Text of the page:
Reminiscent of a PlayStation DualShock, the Pro 2 controller has two analogue sticks, a D-pad, four buttons, four triggers, two Pro-level back buttons, Select, Start, Star, Heart, and Profile button. It’s certainly not short of a button or two.
If all that wasn’t enough, there is an ‘SADX’ Mode switch underneath that swaps between four different modes: Switch, Apple, Android, and Windows.
It comes with a long USB-C cable and 1000 mAh lithium-ion battery with “20 hours of battery life.”
In terms of value, £40 is not particularly low-cost in the world of Raspberry Pi, but it is good value when stacked up against its immediate rivals: a Sony DualShock will cost you £50 and an Xbox One Controller starts at £55 (without a rechargeable battery). So, this is cheaper than either. But is it better?
Setup was a breeze. We used the Windows (X) setting on the back and started with a direct USB-C connection. We then held down the Pair button and synced it up with ‘Add Device’ in the Bluetooth settings in Raspberry Pi OS.
Support in Raspberry Pi OS is game-dependent, although we had a blast in Super Tux Kart and Doom.
We moved onto classic games with Batocera.linux which is a new retro gaming distribution that we’ll be talking more about in future. Setup was even easier there, requiring us only to plug in via the USB-C and hold the Pair button. RetroPie was equally easy to set up, mapping the buttons on the controller during the setup process.
For a more modern experience, we tested it out with Xbox Cloud gaming. This enabled us to use all the analogue sticks and triggers with some of the latest 3D masterpieces. Again, we had no problems.
Button combinations can be mapped to the two Pro buttons on the rear; sadly, the software to control them is only available for Windows, macOS, Android, and iOS. It’s a shame you can’t do the setup via a web or Linux app.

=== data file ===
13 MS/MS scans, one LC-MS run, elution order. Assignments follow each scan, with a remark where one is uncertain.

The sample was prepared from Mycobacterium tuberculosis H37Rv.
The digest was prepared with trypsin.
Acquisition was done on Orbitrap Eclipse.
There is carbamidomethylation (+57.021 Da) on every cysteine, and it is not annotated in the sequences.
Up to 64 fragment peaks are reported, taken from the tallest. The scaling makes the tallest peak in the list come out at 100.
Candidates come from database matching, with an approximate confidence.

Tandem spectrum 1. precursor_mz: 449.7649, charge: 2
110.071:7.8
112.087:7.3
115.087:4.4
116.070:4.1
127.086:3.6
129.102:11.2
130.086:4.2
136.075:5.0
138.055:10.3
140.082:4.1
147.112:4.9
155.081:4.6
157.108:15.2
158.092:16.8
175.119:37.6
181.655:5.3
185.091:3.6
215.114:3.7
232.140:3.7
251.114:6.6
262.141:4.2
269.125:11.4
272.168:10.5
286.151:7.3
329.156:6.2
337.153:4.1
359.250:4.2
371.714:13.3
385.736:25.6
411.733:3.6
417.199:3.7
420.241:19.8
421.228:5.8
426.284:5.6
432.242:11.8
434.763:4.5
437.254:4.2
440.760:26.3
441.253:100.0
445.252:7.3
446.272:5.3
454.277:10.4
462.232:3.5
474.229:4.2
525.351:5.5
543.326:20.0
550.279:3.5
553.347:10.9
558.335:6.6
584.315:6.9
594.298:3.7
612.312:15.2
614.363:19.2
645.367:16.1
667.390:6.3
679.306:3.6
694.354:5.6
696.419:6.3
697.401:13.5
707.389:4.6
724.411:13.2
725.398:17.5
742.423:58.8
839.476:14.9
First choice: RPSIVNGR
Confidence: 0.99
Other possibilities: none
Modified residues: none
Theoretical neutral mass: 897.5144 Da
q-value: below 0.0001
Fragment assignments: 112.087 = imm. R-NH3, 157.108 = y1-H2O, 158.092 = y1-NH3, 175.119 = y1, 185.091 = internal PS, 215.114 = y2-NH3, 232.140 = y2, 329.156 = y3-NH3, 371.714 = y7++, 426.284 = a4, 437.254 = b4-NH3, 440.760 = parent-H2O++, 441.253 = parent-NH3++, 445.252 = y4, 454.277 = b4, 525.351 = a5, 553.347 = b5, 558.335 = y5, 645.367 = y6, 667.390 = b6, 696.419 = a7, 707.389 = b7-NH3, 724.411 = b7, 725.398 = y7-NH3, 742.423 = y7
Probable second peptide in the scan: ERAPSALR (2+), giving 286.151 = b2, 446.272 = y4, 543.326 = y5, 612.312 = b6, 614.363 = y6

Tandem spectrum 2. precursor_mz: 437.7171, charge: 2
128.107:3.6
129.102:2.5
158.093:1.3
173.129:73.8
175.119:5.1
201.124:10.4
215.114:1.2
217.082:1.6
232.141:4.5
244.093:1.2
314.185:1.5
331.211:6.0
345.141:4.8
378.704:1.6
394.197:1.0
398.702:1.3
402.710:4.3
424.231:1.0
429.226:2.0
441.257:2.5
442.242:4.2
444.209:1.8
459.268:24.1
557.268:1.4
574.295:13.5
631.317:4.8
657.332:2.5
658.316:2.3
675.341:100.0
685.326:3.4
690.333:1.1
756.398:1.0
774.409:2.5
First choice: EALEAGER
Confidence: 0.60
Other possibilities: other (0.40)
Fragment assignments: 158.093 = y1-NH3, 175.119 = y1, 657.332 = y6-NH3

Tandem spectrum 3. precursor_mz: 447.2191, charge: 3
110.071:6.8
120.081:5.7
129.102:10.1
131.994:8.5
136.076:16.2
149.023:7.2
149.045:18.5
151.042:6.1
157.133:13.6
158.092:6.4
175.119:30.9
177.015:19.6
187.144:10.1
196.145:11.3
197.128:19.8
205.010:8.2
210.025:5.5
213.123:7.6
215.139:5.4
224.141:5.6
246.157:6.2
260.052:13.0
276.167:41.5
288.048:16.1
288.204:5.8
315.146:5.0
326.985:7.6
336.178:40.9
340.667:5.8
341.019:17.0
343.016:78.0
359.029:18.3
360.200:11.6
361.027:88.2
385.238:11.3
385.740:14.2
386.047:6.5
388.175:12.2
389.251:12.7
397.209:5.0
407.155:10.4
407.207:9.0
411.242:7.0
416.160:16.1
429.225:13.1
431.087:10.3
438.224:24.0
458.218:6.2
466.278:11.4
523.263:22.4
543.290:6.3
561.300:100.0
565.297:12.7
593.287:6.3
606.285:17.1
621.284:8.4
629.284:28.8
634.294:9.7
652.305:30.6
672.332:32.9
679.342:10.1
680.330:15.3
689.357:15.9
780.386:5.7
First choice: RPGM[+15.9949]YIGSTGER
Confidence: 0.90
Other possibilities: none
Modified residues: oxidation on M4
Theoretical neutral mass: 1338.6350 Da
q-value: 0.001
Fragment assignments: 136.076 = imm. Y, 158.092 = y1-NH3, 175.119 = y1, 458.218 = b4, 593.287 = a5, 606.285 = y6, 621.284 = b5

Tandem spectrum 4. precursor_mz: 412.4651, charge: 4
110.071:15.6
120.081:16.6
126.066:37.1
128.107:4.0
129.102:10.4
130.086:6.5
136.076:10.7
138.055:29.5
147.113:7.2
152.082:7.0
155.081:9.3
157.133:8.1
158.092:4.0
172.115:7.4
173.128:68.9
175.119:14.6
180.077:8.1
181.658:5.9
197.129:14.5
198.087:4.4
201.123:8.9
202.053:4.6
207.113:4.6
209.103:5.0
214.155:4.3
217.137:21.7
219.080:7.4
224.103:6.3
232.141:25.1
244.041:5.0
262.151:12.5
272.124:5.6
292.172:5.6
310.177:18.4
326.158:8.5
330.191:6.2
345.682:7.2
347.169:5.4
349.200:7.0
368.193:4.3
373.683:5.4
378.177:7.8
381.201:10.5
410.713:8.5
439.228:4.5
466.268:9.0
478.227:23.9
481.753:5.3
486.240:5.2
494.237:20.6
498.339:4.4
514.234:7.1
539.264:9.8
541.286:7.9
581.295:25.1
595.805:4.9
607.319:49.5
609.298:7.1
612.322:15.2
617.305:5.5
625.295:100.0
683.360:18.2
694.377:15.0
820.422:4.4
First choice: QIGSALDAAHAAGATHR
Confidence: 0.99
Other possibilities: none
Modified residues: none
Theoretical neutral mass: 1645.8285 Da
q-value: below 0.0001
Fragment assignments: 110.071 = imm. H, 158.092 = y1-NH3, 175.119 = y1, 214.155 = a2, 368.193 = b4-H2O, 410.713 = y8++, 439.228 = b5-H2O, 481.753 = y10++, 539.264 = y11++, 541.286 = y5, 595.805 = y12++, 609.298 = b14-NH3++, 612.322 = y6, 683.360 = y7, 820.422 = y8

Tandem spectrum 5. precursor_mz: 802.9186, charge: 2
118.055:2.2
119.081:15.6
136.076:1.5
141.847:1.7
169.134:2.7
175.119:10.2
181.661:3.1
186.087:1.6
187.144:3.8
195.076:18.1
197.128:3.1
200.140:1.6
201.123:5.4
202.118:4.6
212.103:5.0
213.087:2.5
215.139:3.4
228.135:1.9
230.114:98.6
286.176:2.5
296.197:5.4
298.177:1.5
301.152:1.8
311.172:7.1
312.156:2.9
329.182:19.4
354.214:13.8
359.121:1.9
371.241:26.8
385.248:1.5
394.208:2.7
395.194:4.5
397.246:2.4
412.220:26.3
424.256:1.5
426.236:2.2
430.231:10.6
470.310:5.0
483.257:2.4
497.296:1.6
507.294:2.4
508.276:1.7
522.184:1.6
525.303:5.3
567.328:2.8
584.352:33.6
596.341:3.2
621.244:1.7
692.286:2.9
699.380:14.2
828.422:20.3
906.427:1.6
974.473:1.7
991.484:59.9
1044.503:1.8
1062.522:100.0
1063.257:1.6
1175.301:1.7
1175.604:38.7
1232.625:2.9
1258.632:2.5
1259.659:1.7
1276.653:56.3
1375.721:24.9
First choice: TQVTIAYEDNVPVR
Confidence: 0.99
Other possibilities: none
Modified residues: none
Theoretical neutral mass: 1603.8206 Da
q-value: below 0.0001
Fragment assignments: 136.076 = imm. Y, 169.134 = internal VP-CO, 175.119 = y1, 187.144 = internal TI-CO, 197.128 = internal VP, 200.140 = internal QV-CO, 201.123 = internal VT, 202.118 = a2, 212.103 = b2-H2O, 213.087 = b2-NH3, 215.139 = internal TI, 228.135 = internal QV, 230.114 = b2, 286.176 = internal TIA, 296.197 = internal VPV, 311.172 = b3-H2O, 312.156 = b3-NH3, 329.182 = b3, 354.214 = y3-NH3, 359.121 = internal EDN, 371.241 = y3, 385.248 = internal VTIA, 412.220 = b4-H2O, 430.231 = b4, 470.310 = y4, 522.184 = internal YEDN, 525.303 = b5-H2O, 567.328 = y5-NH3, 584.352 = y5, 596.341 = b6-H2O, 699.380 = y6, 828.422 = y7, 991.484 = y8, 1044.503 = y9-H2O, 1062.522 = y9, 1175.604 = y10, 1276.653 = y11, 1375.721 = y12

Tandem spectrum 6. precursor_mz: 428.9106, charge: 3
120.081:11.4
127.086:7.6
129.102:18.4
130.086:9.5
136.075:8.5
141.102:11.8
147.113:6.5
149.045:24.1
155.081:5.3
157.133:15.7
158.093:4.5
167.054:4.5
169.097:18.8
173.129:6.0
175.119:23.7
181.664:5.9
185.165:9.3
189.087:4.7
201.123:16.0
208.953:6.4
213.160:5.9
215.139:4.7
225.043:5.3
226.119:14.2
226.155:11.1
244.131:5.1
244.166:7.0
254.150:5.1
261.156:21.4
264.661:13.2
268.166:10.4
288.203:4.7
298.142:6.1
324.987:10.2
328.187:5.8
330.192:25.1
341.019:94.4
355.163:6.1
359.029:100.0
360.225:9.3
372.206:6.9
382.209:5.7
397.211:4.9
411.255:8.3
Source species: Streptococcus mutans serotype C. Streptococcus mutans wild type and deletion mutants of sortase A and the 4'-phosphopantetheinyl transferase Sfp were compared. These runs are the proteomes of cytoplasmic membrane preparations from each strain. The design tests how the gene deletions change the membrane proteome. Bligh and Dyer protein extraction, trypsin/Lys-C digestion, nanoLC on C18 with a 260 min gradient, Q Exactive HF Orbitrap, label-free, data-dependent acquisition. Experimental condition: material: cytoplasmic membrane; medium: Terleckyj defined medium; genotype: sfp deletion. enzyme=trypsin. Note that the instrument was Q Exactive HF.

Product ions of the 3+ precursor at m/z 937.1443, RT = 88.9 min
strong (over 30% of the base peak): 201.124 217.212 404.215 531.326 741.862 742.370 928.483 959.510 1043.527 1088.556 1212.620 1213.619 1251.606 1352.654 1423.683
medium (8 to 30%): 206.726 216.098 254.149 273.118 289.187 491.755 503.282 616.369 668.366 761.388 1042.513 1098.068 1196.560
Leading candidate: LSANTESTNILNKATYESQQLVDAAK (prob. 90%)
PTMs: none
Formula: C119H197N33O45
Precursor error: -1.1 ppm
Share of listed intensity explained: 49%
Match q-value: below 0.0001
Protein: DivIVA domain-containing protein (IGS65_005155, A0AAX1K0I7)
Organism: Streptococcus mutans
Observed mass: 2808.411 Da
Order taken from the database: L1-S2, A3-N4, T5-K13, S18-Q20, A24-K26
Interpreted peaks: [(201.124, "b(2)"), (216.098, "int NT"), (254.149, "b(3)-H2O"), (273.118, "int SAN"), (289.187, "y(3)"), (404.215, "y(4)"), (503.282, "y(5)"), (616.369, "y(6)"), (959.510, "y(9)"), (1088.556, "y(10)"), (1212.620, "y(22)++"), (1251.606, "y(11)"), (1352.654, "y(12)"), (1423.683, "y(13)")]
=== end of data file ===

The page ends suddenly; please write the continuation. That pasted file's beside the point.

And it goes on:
There are a few quirks. You switch off the controller by holding down the Start button for three seconds, and you might find using Windows (X) not immediately obvious over the other settings. But really there’s nothing here that a read of the supplied instruction manual won’t clear up.
Holding its own
Build quality of the Pro 2 controller is superb. It’s easy to grip and buttons have a nice responsive click with no sponginess. The analogue sticks are weighted well and spring cleanly back to the centre. It’s certainly a step above the usual fare for a third-party controller.
The Pro 2 integrates neatly with Raspberry Pi, and the Mode Switch means you can quickly transfer it to any other consoles or computers that you might be using.
We really have no hesitation in recommending this one.
A fantastic controller for a good price that works across a range of Raspberry Pi games, apps, and distributions. Easy to set up and use. Shame the Ultimate Software isn’t available in Linux, though.